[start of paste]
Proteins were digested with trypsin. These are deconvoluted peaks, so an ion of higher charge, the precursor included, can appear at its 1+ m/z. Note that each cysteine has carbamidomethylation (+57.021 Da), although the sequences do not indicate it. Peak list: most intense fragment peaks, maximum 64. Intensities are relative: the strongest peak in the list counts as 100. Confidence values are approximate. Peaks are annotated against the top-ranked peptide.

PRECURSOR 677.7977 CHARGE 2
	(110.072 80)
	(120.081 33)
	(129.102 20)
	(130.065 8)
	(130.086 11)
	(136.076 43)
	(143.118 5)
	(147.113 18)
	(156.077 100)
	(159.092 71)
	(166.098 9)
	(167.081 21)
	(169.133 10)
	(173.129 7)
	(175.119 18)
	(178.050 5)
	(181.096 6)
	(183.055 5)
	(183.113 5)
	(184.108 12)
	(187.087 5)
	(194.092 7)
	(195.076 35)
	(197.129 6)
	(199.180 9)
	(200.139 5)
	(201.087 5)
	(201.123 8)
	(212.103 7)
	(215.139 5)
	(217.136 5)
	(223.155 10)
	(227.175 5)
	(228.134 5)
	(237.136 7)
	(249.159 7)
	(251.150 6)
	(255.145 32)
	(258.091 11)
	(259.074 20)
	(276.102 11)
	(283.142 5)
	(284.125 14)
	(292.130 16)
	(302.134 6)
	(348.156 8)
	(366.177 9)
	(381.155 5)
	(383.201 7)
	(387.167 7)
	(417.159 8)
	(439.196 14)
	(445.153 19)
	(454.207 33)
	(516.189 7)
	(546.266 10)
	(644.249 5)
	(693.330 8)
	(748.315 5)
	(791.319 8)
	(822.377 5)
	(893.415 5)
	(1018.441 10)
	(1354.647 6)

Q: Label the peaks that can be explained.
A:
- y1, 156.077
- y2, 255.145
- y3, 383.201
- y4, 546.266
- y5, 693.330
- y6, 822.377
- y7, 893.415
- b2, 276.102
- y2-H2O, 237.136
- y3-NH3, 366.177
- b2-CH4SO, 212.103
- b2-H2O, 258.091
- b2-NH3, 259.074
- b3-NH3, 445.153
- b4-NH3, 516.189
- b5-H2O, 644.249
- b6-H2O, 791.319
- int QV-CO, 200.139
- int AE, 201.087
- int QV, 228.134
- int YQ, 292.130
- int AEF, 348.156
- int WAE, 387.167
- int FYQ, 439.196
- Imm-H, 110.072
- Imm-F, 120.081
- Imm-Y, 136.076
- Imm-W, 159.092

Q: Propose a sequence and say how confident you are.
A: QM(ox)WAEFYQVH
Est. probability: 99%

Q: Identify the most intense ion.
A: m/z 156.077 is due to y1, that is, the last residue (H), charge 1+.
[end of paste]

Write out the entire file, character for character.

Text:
Proteins were digested with trypsin. These are deconvoluted peaks, so an ion of higher charge, the precursor included, can appear at its 1+ m/z. Note that each cysteine has carbamidomethylation (+57.021 Da), although the sequences do not indicate it. Peak list: most intense fragment peaks, maximum 64. Intensities are relative: the strongest peak in the list counts as 100. Confidence values are approximate. Peaks are annotated against the top-ranked peptide.

PRECURSOR 677.7977 CHARGE 2
	(110.072 80)
	(120.081 33)
	(129.102 20)
	(130.065 8)
	(130.086 11)
	(136.076 43)
	(143.118 5)
	(147.113 18)
	(156.077 100)
	(159.092 71)
	(166.098 9)
	(167.081 21)
	(169.133 10)
	(173.129 7)
	(175.119 18)
	(178.050 5)
	(181.096 6)
	(183.055 5)
	(183.113 5)
	(184.108 12)
	(187.087 5)
	(194.092 7)
	(195.076 35)
	(197.129 6)
	(199.180 9)
	(200.139 5)
	(201.087 5)
	(201.123 8)
	(212.103 7)
	(215.139 5)
	(217.136 5)
	(223.155 10)
	(227.175 5)
	(228.134 5)
	(237.136 7)
	(249.159 7)
	(251.150 6)
	(255.145 32)
	(258.091 11)
	(259.074 20)
	(276.102 11)
	(283.142 5)
	(284.125 14)
	(292.130 16)
	(302.134 6)
	(348.156 8)
	(366.177 9)
	(381.155 5)
	(383.201 7)
	(387.167 7)
	(417.159 8)
	(439.196 14)
	(445.153 19)
	(454.207 33)
	(516.189 7)
	(546.266 10)
	(644.249 5)
	(693.330 8)
	(748.315 5)
	(791.319 8)
	(822.377 5)
	(893.415 5)
	(1018.441 10)
	(1354.647 6)

Q: Label the peaks that can be explained.
A:
- y1, 156.077
- y2, 255.145
- y3, 383.201
- y4, 546.266
- y5, 693.330
- y6, 822.377
- y7, 893.415
- b2, 276.102
- y2-H2O, 237.136
- y3-NH3, 366.177
- b2-CH4SO, 212.103
- b2-H2O, 258.091
- b2-NH3, 259.074
- b3-NH3, 445.153
- b4-NH3, 516.189
- b5-H2O, 644.249
- b6-H2O, 791.319
- int QV-CO, 200.139
- int AE, 201.087
- int QV, 228.134
- int YQ, 292.130
- int AEF, 348.156
- int WAE, 387.167
- int FYQ, 439.196
- Imm-H, 110.072
- Imm-F, 120.081
- Imm-Y, 136.076
- Imm-W, 159.092

Q: Propose a sequence and say how confident you are.
A: QM(ox)WAEFYQVH
Est. probability: 99%

Q: Identify the most intense ion.
A: m/z 156.077 is due to y1, that is, the last residue (H), charge 1+.